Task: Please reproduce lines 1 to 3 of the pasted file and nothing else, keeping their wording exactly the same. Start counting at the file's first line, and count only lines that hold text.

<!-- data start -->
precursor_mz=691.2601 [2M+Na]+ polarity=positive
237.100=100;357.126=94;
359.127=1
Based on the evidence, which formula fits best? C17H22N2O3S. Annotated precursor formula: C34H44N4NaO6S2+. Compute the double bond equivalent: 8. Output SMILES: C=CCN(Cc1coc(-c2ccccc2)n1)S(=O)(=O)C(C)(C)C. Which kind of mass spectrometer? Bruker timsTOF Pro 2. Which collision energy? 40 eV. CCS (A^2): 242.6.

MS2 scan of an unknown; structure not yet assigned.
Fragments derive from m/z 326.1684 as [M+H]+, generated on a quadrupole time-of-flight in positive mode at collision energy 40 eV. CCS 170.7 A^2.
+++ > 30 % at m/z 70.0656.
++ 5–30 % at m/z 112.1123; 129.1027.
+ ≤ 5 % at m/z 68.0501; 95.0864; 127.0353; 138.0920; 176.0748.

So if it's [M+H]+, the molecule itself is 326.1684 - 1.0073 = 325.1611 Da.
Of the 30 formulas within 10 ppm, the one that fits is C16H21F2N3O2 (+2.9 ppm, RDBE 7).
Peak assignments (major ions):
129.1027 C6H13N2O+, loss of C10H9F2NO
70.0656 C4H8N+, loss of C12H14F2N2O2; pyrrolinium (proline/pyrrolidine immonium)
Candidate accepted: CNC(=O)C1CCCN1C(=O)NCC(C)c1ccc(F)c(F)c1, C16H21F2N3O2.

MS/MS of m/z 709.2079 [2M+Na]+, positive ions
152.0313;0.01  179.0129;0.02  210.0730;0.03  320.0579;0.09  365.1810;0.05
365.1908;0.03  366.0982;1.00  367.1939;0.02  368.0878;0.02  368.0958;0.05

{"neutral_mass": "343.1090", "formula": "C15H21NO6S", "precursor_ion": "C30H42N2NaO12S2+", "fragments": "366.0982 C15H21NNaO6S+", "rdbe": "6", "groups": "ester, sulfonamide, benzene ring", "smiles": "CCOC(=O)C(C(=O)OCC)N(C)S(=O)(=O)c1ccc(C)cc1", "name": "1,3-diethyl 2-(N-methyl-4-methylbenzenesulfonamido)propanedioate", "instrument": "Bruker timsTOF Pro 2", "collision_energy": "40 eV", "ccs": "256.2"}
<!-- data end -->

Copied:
precursor_mz=691.2601 [2M+Na]+ polarity=positive
237.100=100;357.126=94;
359.127=1